Trans Mountain pipeline expansion not supported by B.C. government
Kinder Morgan project doesn’t provide an adequate plan to prevent or respond to oil spills, province says
CBC News, Jan 11, 2016
The B.C. government says it can’t support the proposed $6.8-billion expansion of the Trans Mountain pipeline from Alberta to Burnaby.
In a written statement to the National Energy Board, the Ministry of Environment said the pipeline’s proponent Kinder Morgan has not provided an adequate plan to prevent or respond to an oil spill.
“During the course of the NEB review, the company has not provided enough information around its proposed spill prevention and response for the province to determine if it would use a world-leading spills regime,” the statement said.
“Because of this the province is unable to support the project at this time, based on the evidence submitted.”
If approved, the Trans Mountain expansion project would twin the 60-year-old pipeline, which runs 1,150-kilometre from the Alberta oilsands to a tankership terminal in Burnaby.
In the written submission, the ministry noted that it laid out five conditions the project would have to meet before it would be permitted in the province.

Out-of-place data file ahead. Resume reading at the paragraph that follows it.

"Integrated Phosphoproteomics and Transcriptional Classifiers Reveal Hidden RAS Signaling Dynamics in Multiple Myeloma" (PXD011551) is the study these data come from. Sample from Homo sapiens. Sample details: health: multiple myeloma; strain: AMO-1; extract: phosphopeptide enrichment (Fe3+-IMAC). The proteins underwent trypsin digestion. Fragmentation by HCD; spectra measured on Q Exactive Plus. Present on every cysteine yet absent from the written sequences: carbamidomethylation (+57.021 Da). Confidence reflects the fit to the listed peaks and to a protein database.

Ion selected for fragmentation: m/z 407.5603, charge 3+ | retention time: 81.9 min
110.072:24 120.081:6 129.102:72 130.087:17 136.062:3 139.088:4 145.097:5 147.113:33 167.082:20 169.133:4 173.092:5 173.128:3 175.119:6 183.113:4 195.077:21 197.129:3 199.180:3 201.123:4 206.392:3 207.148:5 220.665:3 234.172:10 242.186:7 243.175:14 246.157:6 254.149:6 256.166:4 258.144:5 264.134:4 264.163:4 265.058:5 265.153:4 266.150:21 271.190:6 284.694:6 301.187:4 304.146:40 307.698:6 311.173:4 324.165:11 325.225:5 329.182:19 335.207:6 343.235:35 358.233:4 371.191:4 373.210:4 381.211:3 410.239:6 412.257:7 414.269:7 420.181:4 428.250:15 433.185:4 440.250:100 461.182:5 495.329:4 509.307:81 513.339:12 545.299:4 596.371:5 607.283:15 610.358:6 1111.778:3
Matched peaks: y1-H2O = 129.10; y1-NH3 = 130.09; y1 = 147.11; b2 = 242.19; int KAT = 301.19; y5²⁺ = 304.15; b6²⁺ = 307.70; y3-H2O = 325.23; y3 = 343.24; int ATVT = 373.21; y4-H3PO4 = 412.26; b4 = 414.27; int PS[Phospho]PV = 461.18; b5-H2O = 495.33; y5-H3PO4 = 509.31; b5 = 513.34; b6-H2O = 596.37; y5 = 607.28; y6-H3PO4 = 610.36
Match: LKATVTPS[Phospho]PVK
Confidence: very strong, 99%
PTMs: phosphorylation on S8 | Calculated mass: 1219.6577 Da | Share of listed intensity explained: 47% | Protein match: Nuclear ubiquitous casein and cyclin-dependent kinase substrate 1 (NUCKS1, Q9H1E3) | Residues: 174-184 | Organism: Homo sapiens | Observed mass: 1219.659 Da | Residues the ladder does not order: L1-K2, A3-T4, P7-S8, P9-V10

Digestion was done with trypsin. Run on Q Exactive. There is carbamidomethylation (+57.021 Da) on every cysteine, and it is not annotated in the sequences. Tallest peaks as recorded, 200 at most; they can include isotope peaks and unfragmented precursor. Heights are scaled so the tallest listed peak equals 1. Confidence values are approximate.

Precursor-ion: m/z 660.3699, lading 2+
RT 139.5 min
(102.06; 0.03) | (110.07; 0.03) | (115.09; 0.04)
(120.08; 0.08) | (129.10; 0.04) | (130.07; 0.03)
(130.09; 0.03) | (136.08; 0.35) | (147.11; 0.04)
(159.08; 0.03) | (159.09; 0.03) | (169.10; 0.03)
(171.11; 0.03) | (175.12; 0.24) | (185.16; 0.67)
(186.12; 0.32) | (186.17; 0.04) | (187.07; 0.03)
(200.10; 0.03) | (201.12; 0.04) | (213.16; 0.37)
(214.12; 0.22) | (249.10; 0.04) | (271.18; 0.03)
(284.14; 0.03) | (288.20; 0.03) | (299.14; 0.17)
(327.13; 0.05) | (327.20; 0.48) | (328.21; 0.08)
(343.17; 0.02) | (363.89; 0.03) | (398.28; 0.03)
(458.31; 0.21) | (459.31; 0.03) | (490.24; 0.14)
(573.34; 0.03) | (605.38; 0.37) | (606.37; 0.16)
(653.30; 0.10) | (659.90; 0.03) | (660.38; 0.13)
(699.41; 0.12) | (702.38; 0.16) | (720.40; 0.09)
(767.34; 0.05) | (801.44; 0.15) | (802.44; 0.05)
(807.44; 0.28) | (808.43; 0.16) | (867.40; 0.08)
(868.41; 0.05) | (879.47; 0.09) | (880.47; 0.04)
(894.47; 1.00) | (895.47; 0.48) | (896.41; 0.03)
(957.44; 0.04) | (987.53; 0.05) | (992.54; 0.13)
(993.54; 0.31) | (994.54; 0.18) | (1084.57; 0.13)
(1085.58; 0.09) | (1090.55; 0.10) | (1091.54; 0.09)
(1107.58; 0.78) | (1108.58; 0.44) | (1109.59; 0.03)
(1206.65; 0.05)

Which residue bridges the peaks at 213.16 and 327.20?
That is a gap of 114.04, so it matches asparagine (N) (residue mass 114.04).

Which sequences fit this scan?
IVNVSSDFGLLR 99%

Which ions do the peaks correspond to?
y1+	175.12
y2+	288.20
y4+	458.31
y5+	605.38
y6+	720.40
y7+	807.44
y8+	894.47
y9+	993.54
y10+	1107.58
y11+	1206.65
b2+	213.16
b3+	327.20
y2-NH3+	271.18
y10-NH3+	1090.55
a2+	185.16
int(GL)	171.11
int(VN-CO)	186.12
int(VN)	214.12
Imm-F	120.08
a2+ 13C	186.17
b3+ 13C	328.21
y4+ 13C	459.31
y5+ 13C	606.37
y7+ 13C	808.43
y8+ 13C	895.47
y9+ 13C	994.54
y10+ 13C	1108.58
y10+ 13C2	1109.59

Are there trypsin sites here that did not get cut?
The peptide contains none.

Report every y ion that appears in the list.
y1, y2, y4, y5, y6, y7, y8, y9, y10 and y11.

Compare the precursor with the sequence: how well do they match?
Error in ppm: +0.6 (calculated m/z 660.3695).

Those conditions included:
- Successful completion of the environmental review process.
- World-leading marine oil spill response, prevention and recovery systems for B.C.’s coastline and ocean to manage and mitigate the risks and costs of heavy-oil pipelines and shipments.
- World-leading practices for land oil spill prevention, response and recovery systems to manage and mitigate the risks and costs of heavy- oil pipelines.
- Legal requirements regarding Aboriginal and treaty rights are addressed, and First Nations are provided with the opportunities, information and resources necessary to participate in and benefit from a heavy-oil project.
- British Columbia receives a fair share of the fiscal and economic benefits of a proposed heavy-oil project that reflect the level, degree and nature of the risk borne by the province, the environment and taxpayers.
The project is awaiting approval from the National Energy Board, which expects to make a recommendation to the federal government by May.